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Office of IDEAS

Generative AI for Faculty and Students

What is Generative AI

Generative AI refers to artificial intelligence systems that have the ability to generate content, such as text, images, or even videos, that is often indistinguishable from content created by humans. These systems are trained on large datasets of human-generated content and use various algorithms, such as neural networks, to produce new content based on patterns and information they have learned from the training data.

While generative AI offers several benefits for higher education, it's essential to consider ethical and privacy implications, including issues related to data security, bias in AI-generated content, and the need for human oversight to ensure the quality of educational materials. Institutions and educators should carefully implement and monitor the use of generative AI to maximize its positive impact on teaching and learning. (OpenAI, 2023)

Fresno State created a task force to support a campus wide exploration of Artificial Intelligence (AI) during the 2023-24 academic year. Specifically, the charge is to define how we responsibly leverage AI in ways that are ethical, align with existing university policies, and create guidelines for action. Divisions, college, and school leaders are encouraged to have conversations with employees who have expertise in the use of AI and who have demonstrated their ability to share their experiences in a supportive and intentional manner with their peers. 

The task force includes students and employees and has sub-committees that will explore AI in the context of: 

  • Teaching and Learning - explore the use of AI in educational settings throughout the university
  • Academic Research or Innovation - explore AI in research, scholarship, creative activities, and innovation
  • Security, Classified Data, Legal Implications - explore the impact of AI on security and privacy of employees and stakeholders
  • Workforce Development - explore the role of the university in creating programs to prepare faculty, staff, and students for the future of work leveraging AI
  • University and Academic Policies - explore potential impacts to university and academic policies by the integration of AI throughout the organization 
  • Work Integrity - explore the use of AI in job tasks at every level of the university

These subcommittees will report their findings to the campus community in spring 2024.

Other drivers of this process will include:

  • Open forums with various stakeholders
  • Surveys for initial feedback
  • Focus groups with various stakeholders
  • Academic Senate Discussions

Questions can be emailed directly to

Generative AI can be adopted in a teaching and learning context in a variety of ways. Below are some resources to learn more about opportunities to integrate AI tools in your class.

The rise of AI usage has created new avenues for academic dishonesty and cheating. A key aspect of ethical AI use is to ensure fair evaluation and uphold the principles of honesty in education. A primary challenge in this work is that tools to reliably detect text generated, wholly or in part, by generative AI tools are not available at the moment. There has also been research to suggest that detection applications introduce additional bias and equity issues, particularly among students for whom English is not their first or primary language.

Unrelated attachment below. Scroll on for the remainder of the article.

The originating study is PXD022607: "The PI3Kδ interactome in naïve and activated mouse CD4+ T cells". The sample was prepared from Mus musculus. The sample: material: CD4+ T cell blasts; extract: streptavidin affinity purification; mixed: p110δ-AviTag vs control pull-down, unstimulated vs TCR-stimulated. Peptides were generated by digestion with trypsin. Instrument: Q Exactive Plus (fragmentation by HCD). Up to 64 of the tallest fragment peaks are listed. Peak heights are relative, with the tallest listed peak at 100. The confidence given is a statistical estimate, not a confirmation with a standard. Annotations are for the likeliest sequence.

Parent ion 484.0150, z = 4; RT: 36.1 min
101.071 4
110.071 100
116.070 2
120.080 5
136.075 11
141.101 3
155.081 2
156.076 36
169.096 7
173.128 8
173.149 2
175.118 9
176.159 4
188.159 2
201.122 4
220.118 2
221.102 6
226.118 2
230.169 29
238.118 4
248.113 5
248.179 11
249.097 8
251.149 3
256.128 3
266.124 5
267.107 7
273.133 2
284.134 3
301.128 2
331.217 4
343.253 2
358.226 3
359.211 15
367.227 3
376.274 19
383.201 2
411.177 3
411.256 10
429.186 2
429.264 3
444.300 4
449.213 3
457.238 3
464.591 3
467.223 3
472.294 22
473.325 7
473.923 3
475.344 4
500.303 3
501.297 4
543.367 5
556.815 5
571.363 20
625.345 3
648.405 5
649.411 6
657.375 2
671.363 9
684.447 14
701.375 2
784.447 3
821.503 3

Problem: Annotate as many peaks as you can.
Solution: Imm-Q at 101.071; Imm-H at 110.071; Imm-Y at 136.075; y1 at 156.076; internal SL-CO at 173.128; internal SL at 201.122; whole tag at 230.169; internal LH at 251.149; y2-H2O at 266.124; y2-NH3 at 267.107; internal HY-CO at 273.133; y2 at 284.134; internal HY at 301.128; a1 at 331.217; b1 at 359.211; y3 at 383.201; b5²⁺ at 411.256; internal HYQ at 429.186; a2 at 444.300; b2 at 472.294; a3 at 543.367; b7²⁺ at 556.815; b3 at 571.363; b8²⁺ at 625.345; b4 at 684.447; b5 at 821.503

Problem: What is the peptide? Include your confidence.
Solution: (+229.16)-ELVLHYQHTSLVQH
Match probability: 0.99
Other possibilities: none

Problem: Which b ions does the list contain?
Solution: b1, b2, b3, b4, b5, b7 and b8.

Our research into detectors didn't show them to be reliable enough given that educators could be making judgments about students with potentially lasting consequences. While other developers have released detection tools, we cannot comment on their utility.

- Open AI ("How can educators respond to students presenting AI-generated content as their own")

An AI writing detection tool ultimately serves as an indication that AI may have been used to write a paper, but cannot provide a rounded conclusion. We encourage human interpretation to take precedence when looking for AI writing in a student’s paper, considering the possibility of false positives, intentionality, and overall, what we know about our students and their skills.

Turnitin ("AI writing detection - What academic leaders need to know as technology matures")

Another challenege for students is that different faculty members may have varying standards or expectations around AI usage and it is recommended that you be clear to students where the boundaries lie for your class and to emphasize that the universisty Honor Code applies to AI even if AI is not explicitly referenced.


Faculty can use generative AI for a variety of tasks from administrative to instructional. Below are examples of tasks that can be done more efficiently with the assistance of a variety of AI tools:

  • Creating assessment rubrics
  • Generating quiz questions and discussion prompts
  • Generating case study ideas
  • Identifying research/reference sources
  • Developing in-class activities
  • Generating images to enhance Canvas pages & Powerpoint slides


AI can be used by students for just-in-time assistance as well as for providing strategies and tools to maximize time efficiency as student balance competing demands on their time. Some tasks that AI can assist students with include:

  • Personalized tutoring
  • Writing feedback
  • Self-quizzing
  • Brainstorming
  • Executive functioning